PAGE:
Mayfield said the stakes are high for a buyer who expects to manage the daily operations of a new business and he or she needs to be prepared to invest a substantial amount of time and energy to keep it running after the transaction.
“When you’ve sold your home, and put everything you’ve had into buying a business and have taken out a bank loan for hundreds of thousands of dollars, you’re going to want to stay right on top of that business for quite a while until you’re comfortable that everything is going well,” he said.
Burns said the mindset of an owner compared to that of an employee is different, and buyers need to be aware of the pressures and responsibilities that come with taking over an existing business.
“There is pressure to make it successful, and that’s not necessarily a bad thing. But you have to be the type of person that’s not going to wilt under that pressure,” he added.
Tip for sellers:
“It’s a long path from people who start to think about buying a business to somebody who actually signs a purchase agreement,” Mayfield said.
While some sellers may only be flirting with the idea of selling their company, Mayfield said it would be to their benefit to start the process as early as possible.
For a generic business — such as a retail clothing store — that may not require significant operational expertise, Mayfield said the process can take a matter of months. But for an operation that requires special knowledge or certification, the process could take twice as long.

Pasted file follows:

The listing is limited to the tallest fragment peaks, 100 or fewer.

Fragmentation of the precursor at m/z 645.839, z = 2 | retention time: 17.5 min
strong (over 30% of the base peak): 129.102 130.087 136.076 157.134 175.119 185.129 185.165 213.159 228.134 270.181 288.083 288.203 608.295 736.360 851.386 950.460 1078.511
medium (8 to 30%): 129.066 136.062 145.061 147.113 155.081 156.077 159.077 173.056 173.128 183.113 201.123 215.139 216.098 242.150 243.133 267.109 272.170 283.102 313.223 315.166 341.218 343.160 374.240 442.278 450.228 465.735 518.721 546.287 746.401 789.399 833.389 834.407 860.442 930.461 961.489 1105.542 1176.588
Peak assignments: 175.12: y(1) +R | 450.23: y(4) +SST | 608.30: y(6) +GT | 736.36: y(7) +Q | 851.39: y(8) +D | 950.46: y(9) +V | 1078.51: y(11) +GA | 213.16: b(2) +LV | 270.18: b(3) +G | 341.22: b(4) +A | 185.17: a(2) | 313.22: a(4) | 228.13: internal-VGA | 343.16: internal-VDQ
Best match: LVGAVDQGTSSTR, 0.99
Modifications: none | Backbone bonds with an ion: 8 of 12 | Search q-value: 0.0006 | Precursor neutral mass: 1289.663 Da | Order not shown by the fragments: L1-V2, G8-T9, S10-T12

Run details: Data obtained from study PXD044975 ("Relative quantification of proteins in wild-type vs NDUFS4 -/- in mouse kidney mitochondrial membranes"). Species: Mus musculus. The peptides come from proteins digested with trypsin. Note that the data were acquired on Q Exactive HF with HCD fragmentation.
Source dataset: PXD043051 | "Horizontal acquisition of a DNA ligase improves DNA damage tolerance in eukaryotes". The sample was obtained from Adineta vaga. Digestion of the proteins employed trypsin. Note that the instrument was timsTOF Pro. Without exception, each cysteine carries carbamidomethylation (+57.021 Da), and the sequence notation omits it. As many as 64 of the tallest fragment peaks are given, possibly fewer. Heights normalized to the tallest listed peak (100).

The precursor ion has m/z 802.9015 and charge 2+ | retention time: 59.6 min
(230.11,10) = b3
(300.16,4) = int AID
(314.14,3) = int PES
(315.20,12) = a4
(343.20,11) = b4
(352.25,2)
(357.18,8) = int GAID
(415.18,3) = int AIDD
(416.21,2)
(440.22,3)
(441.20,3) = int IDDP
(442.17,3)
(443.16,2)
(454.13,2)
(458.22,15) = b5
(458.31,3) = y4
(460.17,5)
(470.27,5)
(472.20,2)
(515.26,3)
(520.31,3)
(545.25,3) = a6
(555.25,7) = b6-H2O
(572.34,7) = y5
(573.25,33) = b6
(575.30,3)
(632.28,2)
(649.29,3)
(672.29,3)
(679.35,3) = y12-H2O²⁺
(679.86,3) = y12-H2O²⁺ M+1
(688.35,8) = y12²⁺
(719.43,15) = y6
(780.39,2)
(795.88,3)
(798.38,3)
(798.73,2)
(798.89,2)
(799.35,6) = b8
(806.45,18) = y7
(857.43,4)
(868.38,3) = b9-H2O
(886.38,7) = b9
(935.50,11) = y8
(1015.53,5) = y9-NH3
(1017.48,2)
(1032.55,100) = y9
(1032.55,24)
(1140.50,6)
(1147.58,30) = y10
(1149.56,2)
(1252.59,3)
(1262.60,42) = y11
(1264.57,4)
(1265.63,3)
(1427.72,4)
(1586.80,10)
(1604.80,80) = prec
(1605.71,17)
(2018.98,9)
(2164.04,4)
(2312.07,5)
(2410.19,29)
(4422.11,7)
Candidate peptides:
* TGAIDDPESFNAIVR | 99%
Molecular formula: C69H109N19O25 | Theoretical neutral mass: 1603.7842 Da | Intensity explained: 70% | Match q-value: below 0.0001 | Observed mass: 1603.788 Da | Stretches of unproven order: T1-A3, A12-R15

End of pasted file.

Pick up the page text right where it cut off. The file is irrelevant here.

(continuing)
“The more specialized the business is, the more difficult and lengthy the process,” he added.
For sellers who may not be ready to sell but are interested in gauging the level of interest on the market, Mayfield said his business has created a separate listing for companies that “might be ready to sell.”
“About 25 to 30 percent of all businesses that sell, sell to people who are ready to buy now,” Mayfield said. “They are active. I may not know about them, because they may not have seen any listing that they are interested in, but there’s a large group of those people, and they are just waiting for the right business to come on the market.”
Tip for buyers:
Don’t forget about the working capital
“Buyers should look at what kind of small-business financing is available with an SBA guarantee,” Sawyer said. “There are some rules and criteria, depending on the size of the business and the value of the business.”
If a buyer wants to go the SBA route to finance their purchase, in most cases, they only need to put 10 percent down, according to the SBA’s website.
The SBA loans can be paid back over as long as 25 years for real estate and equipment and 10 years for working capital.
“Frequently, buyers know about the down payment, but they forget about the working capital,” Mayfield said. “And the working capital is important.”
Mayfield said it’s important that buyers understand the amount of working capital that is required to operate the business, in addition to the down payment required for the purchase.
“Some businesses don’t have a lot of working capital. Others, like a contractor where they have to put all the money upfront and don’t get paid for a while, those businesses require a substantial amount of working capital,” Mayfield said.